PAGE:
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Economist: Only cloud in our future is budget deficit


Carl Tannenbaum uses a lot of humor when he comes to the unpleasant part of an economic forecast, and he reached deep into his store of funny stories at last week’s 2005 Economic Forecast Forum when the subject was the staggering federal budget deficit.

“My concern is really quite acute,” said Tannenbaum, senior vice president and chief economist of LaSalle Bank Corp. in Chicago and a regular speaker at this annual event. “Long-term interest rates have stayed low, and that’s been very helpful to the economy. But if we don’t get the budget under control, we’re not going to be able to keep interest rates at these levels.”

And if we don’t make adjustments to the structure of the Social Security system, he said, “our children will be paying tax rates of 70 percent.”

Still, Tannenbaum presented a generally optimistic short-term outlook to a late-afternoon audience at the Hotel Fort Des Moines. For 2005, he predicted gross domestic product growth of 3.6 percent, down slightly from 4.4 percent in 2004; an inflation rate of 2.1 percent compared with 2.7 percent; and an unemployment rate of 5.2 percent vs. 5.4 percent in the year just past.

“We’re betting that oil prices will ease, unemployment will be lower, and we’ll have slowly rising interest rates,” he said. The rates were slashed in response to alarming economic developments, but “we don’t have an emergency any more,” Tannenbaum said. In his final year as chairman of the Federal Reserve Board, “Alan Greenspan is just trying to get the rates back to a normal level.”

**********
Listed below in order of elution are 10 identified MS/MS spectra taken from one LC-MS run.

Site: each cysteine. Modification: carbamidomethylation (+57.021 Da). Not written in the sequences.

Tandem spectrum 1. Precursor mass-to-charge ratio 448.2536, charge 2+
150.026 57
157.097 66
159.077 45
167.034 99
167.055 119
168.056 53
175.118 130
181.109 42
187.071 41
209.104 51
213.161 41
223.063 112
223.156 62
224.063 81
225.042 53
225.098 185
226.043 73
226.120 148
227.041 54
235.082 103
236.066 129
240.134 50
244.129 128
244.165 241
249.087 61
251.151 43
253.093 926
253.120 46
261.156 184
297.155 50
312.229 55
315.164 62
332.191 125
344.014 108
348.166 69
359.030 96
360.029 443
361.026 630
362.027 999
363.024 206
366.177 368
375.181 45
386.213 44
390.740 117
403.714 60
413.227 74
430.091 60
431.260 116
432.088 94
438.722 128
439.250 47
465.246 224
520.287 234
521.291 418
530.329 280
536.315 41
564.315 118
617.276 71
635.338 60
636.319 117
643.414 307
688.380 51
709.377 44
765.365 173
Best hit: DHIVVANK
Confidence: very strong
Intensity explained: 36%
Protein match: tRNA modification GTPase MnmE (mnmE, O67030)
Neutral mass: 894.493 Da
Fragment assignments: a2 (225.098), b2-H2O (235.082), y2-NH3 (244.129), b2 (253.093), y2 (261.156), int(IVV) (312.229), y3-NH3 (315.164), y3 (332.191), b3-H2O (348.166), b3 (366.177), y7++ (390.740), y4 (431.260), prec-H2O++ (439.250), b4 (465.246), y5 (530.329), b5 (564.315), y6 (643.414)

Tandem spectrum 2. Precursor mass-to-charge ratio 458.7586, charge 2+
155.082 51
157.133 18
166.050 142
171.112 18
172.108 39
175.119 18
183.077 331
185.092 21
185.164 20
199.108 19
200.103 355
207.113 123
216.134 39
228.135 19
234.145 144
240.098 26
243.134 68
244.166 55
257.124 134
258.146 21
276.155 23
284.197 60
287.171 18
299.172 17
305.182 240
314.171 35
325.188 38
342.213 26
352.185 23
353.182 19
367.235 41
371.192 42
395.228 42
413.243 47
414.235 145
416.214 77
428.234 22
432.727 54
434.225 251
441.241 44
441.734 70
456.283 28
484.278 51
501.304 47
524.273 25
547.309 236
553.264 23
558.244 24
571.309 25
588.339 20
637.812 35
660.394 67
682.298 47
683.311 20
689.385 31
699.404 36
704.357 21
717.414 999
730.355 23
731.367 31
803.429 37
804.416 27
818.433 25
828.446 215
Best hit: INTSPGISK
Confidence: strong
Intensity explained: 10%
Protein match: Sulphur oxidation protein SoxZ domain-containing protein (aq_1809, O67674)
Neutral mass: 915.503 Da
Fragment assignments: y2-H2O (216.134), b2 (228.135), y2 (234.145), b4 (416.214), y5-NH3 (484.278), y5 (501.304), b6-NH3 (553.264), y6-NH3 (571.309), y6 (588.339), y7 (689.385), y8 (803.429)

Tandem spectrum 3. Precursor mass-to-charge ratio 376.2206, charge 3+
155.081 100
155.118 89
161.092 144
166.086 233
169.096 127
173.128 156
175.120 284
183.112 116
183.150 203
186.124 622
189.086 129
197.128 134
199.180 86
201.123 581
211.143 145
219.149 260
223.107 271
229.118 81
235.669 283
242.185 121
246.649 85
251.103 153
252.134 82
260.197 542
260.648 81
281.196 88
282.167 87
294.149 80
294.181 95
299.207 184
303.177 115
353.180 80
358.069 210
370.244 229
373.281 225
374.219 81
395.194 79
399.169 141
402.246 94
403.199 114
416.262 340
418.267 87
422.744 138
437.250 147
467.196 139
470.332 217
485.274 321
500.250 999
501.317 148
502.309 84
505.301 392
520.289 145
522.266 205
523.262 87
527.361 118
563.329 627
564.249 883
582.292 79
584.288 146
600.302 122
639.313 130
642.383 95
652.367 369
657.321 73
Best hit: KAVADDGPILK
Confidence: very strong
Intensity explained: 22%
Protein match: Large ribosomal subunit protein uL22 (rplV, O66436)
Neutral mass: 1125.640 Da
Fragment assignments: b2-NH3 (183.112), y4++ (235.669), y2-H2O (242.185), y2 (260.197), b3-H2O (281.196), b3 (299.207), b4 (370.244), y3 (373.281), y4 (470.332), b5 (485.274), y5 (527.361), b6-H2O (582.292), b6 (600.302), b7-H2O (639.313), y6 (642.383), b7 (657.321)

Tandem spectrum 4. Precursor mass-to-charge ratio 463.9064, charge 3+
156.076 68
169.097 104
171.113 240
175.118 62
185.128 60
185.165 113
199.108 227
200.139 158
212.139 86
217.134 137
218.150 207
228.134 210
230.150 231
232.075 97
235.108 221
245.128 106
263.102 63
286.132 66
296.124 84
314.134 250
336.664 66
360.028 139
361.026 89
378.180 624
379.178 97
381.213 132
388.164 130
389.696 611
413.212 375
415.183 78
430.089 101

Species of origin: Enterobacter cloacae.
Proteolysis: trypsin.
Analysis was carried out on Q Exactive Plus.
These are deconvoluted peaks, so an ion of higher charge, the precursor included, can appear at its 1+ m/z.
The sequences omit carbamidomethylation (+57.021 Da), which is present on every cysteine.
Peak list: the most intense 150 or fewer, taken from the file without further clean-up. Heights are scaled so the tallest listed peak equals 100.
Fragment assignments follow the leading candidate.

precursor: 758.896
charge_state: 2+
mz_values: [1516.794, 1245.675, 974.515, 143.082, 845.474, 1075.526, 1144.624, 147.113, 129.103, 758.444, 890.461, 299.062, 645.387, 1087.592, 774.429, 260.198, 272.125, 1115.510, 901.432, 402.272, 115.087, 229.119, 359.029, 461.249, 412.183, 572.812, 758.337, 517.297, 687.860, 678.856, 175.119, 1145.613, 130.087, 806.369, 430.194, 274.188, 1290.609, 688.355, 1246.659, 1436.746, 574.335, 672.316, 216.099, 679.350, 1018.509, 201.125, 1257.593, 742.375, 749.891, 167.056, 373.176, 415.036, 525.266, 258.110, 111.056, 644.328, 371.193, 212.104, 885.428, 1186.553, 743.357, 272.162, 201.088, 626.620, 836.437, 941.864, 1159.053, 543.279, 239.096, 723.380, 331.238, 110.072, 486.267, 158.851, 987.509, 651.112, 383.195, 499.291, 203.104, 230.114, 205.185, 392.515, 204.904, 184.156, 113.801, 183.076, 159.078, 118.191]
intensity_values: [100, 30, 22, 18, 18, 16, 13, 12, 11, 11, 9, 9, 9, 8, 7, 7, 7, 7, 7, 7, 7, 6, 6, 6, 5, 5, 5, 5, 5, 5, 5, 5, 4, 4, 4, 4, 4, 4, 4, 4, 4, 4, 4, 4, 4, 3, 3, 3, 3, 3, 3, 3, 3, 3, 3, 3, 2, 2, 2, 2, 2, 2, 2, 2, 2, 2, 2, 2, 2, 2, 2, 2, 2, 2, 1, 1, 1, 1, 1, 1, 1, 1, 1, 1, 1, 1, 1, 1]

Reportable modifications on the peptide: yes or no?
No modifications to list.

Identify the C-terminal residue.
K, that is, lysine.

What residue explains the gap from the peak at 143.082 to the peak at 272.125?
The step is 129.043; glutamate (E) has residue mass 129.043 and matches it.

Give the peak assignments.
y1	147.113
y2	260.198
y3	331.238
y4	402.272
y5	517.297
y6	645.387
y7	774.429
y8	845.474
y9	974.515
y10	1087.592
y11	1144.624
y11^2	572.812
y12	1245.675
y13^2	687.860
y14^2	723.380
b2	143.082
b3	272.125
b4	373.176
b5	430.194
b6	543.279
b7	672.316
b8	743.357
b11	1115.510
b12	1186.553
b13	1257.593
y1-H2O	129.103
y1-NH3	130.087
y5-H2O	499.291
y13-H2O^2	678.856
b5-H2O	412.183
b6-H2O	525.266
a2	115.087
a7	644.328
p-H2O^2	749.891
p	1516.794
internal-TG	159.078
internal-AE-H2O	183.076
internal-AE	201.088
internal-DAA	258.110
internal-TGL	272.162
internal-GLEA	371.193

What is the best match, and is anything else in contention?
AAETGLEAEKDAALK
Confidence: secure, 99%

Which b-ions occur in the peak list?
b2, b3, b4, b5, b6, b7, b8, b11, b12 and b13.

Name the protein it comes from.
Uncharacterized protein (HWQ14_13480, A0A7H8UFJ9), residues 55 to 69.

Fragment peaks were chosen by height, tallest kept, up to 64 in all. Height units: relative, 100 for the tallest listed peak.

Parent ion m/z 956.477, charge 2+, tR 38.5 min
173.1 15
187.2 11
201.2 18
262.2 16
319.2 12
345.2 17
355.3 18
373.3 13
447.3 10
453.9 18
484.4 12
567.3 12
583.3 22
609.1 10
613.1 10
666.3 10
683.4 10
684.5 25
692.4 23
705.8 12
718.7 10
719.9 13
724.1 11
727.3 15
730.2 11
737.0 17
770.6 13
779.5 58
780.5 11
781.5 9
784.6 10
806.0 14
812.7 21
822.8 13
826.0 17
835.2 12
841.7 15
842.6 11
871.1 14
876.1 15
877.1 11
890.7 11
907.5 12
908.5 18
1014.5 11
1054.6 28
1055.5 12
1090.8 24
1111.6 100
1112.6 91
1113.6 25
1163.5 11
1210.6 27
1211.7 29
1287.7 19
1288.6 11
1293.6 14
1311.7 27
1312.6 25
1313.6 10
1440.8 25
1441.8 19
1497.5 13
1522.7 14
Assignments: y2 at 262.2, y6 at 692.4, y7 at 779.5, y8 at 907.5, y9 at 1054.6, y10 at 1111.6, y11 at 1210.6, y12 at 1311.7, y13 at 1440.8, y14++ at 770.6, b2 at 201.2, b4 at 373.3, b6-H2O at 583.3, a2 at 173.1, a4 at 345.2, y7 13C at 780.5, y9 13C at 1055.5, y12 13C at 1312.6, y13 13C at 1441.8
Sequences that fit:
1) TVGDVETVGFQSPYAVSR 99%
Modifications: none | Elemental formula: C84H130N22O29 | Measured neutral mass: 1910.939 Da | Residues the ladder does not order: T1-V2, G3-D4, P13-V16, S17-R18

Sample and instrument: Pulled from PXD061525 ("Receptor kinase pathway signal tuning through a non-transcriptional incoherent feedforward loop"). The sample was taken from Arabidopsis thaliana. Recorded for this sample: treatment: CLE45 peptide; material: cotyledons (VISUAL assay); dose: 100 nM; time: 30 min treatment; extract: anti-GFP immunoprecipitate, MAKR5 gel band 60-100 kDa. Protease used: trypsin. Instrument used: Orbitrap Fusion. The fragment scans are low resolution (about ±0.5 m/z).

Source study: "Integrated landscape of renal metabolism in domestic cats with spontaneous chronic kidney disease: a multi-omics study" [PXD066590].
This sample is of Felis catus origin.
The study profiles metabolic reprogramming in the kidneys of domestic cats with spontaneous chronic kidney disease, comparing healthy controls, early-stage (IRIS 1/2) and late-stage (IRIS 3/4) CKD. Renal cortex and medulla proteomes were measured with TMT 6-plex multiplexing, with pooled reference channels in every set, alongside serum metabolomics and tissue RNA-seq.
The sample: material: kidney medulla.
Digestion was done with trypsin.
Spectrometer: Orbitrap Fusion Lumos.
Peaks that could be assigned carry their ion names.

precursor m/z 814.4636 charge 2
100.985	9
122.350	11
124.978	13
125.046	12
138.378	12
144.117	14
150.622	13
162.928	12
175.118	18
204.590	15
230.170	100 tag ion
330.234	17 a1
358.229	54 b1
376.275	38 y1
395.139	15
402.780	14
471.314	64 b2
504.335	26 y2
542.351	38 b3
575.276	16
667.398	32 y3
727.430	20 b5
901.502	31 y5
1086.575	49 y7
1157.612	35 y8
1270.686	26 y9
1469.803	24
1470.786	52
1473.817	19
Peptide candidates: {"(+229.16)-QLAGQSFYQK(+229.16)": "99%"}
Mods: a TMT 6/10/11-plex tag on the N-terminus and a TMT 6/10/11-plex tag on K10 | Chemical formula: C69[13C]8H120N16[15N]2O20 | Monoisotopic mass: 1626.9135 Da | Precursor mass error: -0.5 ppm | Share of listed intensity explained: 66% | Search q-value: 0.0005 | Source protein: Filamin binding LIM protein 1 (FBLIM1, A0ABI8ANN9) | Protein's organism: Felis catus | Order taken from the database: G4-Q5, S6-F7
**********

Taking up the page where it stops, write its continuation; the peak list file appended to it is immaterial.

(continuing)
Tannenbaum classified the existing situation as a “Rodney Dangerfield economy,” meaning that, like the late comedian, it’s not getting the respect it’s due.

“We just finished a pretty good economic year,” he said. The GDP grew at nearly 4.5 percent, a strong finish resulted in a respectable performance by the stock market, and the nation gained 2.2 million jobs, Tannenbaum noted.

Concern over the loss of manufacturing jobs is misplaced, in his opinion. “The United States has been losing manufacturing jobs for 60 years. China lost 8 million manufacturing jobs last year,” he said. “That’s because manufacturers have become more efficient. Output is at a record level.”

He also brushed aside worries that consumer spending will begin to slacken, pointing to strong car sales in December and a generally strong holiday retail season. Despite a decline in Americans’ rate of saving and increases in consumer debt and personal bankruptcy, Tannenbaum said he doesn’t believe U.S. consumers are “tapped out.”

“We have more debt, but collectively we’re richer, and everyone seems to have gotten very smart about managing the cost of debt,” he said. “As long as we keep the job engine going, people will be handle their debt.”

Looking at the business side of the ledger, Tannenbaum accused U.S. corporations of being “way too conservative” in 2004. He attributed that mindset to concern about rising energy and health-care costs, uncertainty about consumer demand, the turmoil of the presidential election campaign and the effects of the Sarbanes-Oxley Act of 2002.

“A lot of American companies spent 2004 accumulating cash,” he said. “We need companies to look forward and be energized for the economy to grow.”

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